LOS ANGELES — Americans remain stingy about carrying credit card balances and are making more of an effort to make timely payments, trends that have helped whittle the rate of late payments on credit cards down to the lowest level in nearly 20 years.
The rate of credit card payments at least 90 days overdue fell in the second quarter to 0.57 percent. That’s the lowest level since 1994, credit reporting agency TransUnion said today.
The April-June card delinquency rate declined from 0.63 percent in the same period last year, and also was down from 0.69 percent in the first three months of the year.
The latest late-payment rate is the second-lowest recorded by TransUnion since the second quarter of 1994, when the rate was 0.56 percent, and it’s running ahead of the historical average of 1.03 percent. The firm’s records go back to 1992.
Many Americans remain reluctant to take on high-interest credit card debt after taking steps to increase savings and pay down balances during the Great Recession.
Americans’ credit card debt dropped $2.7 billion in June and remains 16.5 percent below its July 2008 peak, according to the Federal Reserve.
Nearly four years after the recession, the U.S. economy and job market are far from fully recovered, though they are making steady progress.
On average, employers have added 192,000 new jobs a month so far this year. And the unemployment rate fell to a 4 1/2-year low of 7.4 percent last month, down from 7.6 percent in June. That’s still well above the 5 to 6 percent rate associated with a normal economy.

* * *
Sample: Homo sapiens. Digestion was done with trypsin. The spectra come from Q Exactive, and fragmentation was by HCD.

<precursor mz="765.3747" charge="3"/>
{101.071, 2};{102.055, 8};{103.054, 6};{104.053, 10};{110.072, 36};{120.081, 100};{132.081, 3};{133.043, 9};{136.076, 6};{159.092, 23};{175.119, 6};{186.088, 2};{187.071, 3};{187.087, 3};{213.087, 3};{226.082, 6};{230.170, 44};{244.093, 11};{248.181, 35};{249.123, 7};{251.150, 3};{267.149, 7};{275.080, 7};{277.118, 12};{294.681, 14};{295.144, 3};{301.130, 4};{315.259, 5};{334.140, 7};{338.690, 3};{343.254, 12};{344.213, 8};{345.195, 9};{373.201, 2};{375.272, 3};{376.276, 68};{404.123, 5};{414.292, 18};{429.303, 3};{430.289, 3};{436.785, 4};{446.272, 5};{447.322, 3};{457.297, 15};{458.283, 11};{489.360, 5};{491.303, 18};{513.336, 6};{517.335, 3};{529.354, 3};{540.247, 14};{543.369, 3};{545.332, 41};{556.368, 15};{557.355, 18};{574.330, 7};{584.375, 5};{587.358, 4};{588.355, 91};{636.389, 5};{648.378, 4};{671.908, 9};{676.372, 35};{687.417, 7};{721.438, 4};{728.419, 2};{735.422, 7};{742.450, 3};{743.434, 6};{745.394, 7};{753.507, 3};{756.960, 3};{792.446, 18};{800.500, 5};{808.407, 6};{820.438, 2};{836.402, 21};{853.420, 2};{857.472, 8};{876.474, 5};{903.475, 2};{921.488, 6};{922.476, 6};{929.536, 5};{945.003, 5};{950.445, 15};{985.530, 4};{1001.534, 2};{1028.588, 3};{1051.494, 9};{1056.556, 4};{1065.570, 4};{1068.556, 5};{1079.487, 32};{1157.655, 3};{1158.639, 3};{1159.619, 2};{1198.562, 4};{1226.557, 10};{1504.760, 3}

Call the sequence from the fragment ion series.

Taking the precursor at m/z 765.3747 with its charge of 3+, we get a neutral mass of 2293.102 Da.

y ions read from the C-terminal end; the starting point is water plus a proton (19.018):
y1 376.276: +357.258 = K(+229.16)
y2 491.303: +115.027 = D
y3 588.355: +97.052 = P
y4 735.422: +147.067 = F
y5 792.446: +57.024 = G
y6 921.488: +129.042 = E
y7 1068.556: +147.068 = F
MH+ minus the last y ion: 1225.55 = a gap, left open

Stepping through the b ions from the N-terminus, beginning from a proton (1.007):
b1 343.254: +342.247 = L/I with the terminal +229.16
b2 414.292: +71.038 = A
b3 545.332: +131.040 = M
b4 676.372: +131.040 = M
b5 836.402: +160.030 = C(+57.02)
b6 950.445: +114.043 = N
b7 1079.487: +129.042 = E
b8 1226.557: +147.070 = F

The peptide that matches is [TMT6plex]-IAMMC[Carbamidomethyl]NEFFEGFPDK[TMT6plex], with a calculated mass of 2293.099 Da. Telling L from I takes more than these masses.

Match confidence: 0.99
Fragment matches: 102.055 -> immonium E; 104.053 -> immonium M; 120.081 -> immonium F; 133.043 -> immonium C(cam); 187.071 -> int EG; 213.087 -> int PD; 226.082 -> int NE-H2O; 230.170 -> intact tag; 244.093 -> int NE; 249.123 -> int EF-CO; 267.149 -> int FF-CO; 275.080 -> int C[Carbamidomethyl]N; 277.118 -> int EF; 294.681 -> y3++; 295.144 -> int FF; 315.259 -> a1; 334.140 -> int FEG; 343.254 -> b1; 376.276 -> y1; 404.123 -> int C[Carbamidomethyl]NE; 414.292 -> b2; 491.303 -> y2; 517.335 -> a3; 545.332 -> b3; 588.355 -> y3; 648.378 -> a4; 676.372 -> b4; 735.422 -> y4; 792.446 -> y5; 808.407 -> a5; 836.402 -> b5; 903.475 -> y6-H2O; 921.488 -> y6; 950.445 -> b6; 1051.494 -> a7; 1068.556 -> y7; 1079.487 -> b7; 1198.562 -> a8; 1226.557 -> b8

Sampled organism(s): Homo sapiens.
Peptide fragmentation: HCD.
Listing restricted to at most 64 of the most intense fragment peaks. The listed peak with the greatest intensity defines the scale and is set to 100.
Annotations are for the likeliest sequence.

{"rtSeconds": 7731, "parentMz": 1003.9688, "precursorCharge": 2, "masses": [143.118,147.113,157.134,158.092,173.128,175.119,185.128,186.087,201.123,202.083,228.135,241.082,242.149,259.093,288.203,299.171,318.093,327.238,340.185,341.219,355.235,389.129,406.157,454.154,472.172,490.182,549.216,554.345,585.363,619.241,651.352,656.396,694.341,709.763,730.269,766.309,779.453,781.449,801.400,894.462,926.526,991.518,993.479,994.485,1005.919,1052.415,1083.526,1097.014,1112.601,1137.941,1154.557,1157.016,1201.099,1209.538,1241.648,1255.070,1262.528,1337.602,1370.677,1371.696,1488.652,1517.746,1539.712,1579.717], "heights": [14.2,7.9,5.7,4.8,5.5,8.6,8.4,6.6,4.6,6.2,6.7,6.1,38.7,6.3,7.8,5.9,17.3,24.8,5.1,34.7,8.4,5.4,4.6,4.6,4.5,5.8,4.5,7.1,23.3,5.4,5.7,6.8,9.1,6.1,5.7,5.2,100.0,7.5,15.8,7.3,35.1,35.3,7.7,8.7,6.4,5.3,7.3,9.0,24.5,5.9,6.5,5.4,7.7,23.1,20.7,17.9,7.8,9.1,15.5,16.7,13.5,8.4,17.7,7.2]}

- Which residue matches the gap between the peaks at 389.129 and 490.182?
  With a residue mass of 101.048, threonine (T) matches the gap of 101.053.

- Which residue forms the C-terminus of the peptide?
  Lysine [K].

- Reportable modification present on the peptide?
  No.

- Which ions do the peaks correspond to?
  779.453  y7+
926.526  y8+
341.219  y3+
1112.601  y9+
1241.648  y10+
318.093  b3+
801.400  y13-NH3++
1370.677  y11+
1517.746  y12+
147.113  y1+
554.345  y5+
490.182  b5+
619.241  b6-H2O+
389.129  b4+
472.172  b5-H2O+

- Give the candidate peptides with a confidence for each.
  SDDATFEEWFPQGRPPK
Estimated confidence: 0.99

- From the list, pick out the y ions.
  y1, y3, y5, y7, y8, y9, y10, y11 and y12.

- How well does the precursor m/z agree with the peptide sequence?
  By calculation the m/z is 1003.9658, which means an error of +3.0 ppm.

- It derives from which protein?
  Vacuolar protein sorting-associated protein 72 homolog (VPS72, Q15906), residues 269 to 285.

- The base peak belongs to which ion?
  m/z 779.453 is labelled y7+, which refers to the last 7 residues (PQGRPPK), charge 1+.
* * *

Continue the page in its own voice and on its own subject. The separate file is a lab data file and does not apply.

The slow-growth economy, rising home values and a high-flying stock market have helped boost consumer confidence this year, but many Americans remain cautious with their credit.
“The data supports that consumers will continue to prioritize their credit card relationships over other credit obligations, and delinquencies should remain low into the near future,” said Ezra Becker, vice president of research and consulting in TransUnion’s financial services business unit.
Average credit card debt per borrower slipped to $4,965 in the second quarter from $4,971 in the same period last year, TransUnion said. Card debt rose from $4,875 in the first quarter.
Meanwhile, the number of new credit card accounts opened by consumers increased in the first three months of the year.
The data lags by a quarter, so the latest TransUnion figures cover the January-March period. They show that the number of new credit card accounts rose 5.6 percent from the same period in 2012.
The share of cards issued to borrowers with less-than-perfect credit was essentially flat at 27.3 percent versus 27.4 percent a year earlier. That’s still well below the roughly 45 percent share of cards going to non-prime borrowers before the recession, however.
In the VantageScore credit rating scale, consumers with a score lower than 700 on a scale of 501-990 are considered non-prime borrowers.